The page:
The commission documents 626 massacres perpetrated by the army and 32 committed by rebel forces, and concludes that the "scorched earth" policy of burning Indian villages carried out under former military-government leader Efran Ros Montt was tantamount to genocide.
Not naming names also helped in the goal of establishing the truth, says Ms. Hayner, who has studied more than 20 truth commissions worldwide and will publish a book on the topic this fall.
South Africa's truth commission held televised hearings that not only provided a kind of public trial of the apartheid system but also proved to be cathartic for the public.
But in Guatemala's case, "because they weren't going to names names, the [commission] received more cooperation from the various parties," she says. "People know who are the big names responsible, but, if you name individual soldiers, that's where it becomes dangerous, because those people still live in the communities."
Guatemala's commission concluded its work with a number of recommendations, including concrete steps to improve the justice system, guarantees of indigenous rights, reparations - especially, for example, in the hundreds of mostly Mayan Indian villages where massacres occurred - and a purging of human rights violators from the Army.
"If [Guatemalan] President [Alvaro] Arz follows through to act against the Army's rights violators, it will be a major step forward," says Mr. Byrne.
The commission praises the Clinton administration for releasing thousands of formerly classified documents that helped the commission's work. But it found that the United States "through various agencies including the CIA, provided direct and indirect support for some state operations" and there were "strong pressures from the US government and US firms to maintain the country's archaic and unjust socioeconomic structure."
US Ambassador to Guatemala Donald Planty called it a "false interpretation of the facts to say that US multinationals are responsible for an unjust economic structure in Guatemala."
In a lightly veiled reference to the US, the report calls for parties that supported the conflict's antagonists to come forward with reparations and other assistance. The truth commission's report and the public discussion it is fostering will likely play a crucial role in setting the country's course this year, Guatemalan observers say.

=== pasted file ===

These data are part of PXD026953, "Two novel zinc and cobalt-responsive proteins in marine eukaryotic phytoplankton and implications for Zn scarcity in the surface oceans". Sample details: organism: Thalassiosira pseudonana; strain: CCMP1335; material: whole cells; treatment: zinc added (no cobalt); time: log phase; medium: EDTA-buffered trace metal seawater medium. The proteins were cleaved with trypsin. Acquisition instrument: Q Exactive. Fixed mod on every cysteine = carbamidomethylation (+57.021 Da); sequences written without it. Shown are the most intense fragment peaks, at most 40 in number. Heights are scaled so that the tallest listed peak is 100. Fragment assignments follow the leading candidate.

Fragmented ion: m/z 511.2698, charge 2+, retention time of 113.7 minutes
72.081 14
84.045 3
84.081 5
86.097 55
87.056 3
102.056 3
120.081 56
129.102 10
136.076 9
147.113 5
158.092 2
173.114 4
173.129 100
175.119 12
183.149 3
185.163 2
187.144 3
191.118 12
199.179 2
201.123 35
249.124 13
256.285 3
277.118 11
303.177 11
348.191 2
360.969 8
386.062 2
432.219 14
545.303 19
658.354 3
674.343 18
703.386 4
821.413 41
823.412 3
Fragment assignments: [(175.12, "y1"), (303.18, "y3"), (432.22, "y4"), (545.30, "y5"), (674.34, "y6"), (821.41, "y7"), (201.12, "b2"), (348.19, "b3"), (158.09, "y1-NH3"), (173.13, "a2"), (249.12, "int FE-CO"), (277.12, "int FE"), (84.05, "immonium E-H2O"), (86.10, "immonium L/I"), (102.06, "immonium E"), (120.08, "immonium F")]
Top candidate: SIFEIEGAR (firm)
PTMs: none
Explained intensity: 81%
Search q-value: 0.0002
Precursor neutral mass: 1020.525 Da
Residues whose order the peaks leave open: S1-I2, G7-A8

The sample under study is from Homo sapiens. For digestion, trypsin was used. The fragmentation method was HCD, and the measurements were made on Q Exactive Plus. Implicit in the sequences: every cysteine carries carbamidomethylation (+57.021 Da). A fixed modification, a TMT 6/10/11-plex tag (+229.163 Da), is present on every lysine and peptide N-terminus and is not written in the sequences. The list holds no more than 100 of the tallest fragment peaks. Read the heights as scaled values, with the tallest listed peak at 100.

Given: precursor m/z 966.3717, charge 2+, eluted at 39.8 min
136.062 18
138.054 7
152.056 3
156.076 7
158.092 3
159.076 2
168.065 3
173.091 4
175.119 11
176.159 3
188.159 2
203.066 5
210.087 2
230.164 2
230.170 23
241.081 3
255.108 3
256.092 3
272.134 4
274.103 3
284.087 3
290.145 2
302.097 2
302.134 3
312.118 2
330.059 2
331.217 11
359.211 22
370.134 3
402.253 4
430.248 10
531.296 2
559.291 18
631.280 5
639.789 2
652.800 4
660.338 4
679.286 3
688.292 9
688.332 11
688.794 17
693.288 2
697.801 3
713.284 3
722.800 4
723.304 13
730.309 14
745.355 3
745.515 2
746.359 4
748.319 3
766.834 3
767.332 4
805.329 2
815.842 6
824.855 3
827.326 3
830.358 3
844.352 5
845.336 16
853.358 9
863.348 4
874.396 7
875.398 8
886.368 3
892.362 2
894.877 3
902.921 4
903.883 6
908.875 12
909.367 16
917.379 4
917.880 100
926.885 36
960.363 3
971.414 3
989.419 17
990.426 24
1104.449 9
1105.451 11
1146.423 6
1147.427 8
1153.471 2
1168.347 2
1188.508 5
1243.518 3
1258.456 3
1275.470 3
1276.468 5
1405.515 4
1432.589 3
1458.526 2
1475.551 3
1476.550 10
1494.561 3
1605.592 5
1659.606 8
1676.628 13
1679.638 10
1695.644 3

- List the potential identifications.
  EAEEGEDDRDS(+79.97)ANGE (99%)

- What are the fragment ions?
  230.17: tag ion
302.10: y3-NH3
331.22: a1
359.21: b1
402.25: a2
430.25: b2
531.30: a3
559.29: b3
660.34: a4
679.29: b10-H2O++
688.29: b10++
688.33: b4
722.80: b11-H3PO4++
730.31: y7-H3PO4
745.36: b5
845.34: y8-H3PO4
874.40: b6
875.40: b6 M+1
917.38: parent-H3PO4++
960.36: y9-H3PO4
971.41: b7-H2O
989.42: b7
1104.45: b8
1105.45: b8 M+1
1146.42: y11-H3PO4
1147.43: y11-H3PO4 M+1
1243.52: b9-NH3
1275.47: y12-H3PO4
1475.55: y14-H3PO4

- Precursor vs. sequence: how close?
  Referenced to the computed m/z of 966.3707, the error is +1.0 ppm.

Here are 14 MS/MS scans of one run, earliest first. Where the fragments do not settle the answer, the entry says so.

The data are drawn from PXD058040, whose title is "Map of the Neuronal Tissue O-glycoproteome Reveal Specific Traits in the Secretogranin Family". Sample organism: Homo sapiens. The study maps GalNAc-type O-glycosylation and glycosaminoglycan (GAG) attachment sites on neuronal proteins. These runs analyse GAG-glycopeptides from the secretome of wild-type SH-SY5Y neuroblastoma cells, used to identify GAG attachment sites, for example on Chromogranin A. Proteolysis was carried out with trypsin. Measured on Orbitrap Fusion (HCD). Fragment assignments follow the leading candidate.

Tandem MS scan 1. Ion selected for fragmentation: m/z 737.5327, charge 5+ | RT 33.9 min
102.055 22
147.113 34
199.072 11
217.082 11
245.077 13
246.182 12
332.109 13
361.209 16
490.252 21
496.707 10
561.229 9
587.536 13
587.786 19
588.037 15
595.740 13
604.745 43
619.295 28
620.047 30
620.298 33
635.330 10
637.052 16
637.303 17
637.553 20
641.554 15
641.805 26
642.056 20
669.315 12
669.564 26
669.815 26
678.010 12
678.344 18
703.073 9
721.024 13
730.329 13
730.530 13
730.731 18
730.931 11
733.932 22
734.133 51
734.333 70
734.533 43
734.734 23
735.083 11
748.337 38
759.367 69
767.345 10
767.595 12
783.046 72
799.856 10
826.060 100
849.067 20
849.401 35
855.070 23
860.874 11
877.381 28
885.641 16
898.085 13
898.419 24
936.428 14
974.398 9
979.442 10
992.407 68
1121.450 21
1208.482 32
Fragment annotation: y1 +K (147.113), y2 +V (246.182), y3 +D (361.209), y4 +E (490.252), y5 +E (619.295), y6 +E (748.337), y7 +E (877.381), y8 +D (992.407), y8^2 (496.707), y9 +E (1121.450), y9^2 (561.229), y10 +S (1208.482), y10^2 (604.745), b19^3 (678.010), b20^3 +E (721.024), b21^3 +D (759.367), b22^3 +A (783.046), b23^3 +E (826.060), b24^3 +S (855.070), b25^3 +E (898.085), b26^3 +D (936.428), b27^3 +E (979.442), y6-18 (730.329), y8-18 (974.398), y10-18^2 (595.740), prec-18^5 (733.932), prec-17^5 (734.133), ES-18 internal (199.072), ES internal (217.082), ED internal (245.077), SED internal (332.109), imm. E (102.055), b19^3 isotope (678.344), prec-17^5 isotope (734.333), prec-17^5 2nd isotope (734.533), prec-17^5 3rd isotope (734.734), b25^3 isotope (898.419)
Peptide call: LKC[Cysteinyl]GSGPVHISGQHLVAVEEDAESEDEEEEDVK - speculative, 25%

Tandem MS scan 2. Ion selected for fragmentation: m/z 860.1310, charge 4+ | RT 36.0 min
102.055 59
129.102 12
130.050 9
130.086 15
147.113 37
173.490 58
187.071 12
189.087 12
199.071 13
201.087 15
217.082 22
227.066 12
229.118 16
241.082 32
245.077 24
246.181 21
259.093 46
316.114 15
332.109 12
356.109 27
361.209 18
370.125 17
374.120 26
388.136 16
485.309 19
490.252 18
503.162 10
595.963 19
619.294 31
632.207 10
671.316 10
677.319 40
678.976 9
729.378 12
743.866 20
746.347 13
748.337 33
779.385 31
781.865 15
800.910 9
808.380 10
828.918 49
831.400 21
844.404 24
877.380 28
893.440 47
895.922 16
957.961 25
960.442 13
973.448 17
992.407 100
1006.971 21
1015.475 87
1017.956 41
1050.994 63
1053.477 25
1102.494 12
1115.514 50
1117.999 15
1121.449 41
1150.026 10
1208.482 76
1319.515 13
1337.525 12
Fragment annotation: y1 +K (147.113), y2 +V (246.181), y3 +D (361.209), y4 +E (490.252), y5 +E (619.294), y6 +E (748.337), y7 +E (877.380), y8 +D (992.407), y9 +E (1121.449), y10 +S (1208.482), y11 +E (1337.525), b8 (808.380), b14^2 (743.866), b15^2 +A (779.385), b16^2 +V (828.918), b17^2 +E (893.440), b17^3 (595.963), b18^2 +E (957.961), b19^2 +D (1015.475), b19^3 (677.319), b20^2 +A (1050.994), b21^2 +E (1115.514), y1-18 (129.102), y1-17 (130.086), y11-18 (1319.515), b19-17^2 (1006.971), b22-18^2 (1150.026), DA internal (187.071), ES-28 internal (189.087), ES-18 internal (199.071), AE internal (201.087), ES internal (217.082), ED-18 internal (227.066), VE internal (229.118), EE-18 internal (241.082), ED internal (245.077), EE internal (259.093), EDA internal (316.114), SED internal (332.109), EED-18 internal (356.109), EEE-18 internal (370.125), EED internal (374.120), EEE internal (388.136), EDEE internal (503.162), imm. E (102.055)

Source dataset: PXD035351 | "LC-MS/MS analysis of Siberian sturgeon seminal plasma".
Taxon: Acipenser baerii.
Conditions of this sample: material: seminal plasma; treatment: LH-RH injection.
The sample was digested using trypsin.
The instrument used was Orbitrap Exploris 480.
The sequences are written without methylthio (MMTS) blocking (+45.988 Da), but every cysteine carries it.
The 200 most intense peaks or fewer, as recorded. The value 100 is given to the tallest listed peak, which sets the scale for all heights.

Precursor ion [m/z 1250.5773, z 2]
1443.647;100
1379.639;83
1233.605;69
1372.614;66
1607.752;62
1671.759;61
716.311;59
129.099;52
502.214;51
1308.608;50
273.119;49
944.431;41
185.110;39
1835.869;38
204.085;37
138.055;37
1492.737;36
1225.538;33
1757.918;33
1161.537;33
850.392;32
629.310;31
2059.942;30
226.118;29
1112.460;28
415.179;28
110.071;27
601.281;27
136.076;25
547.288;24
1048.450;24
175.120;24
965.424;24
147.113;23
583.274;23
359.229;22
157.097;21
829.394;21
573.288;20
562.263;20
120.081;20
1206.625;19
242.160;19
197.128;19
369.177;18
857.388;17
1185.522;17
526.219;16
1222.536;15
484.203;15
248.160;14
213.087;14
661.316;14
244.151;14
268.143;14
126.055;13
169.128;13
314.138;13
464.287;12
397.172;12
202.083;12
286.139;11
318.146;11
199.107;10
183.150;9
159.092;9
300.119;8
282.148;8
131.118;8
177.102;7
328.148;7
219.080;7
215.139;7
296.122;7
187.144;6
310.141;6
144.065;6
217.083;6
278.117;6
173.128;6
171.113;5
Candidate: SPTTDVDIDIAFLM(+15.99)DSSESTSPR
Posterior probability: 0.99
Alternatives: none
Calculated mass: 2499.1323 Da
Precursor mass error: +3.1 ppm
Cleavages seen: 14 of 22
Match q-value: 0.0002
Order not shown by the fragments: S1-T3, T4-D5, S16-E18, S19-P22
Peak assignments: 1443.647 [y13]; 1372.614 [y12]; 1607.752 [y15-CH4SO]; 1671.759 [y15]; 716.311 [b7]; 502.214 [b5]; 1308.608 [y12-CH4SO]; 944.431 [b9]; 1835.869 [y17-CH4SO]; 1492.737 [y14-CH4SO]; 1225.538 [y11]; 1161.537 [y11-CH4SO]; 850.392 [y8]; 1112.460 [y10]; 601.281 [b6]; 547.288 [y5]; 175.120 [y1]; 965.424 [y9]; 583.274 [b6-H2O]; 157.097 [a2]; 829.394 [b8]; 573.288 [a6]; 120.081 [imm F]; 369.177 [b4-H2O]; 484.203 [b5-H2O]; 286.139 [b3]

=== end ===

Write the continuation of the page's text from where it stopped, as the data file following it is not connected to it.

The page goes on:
ON MAY16 voters will decide the fate of constitutional reforms that are perhaps not so coincidentally parallel to recommendations of the truth commission. The reforms would expand indigenous people's rights and revamp the judicial system, while reducing the Army's authority and creating a new national police.
The referendum will act as a "public evaluation" of the country's two-year-old formal peace process, says Ms. Arenas. A "no" vote would be a stiff setback for Mr. Arz and would "close spaces for debate and freedom that the peace accords opened," she says. But a "no" vote would bolster the prospects of retired General Ros Montt, who is now secretary-general of the Guatemalan Republican Front political party and the shadow power behind the FRG's candidate in October presidential elections.
Ros Montt said after the truth commission's report was released that he wasn't "losing any sleep" over it. But other observers say the work could potentially lead to the same kind of international case against Ros Montt that hit Chile's Pinochet. Says WOLA's Byrne, "If I were Ros Montt I wouldn't be anticipating any vacations to Spain or England or perhaps even the US."
With international actions in favor of human rights gathering steam, observers say that the effectiveness of Guatemala's "truth" process will be important not just for Guatemala, but for the lessons it provides other countries.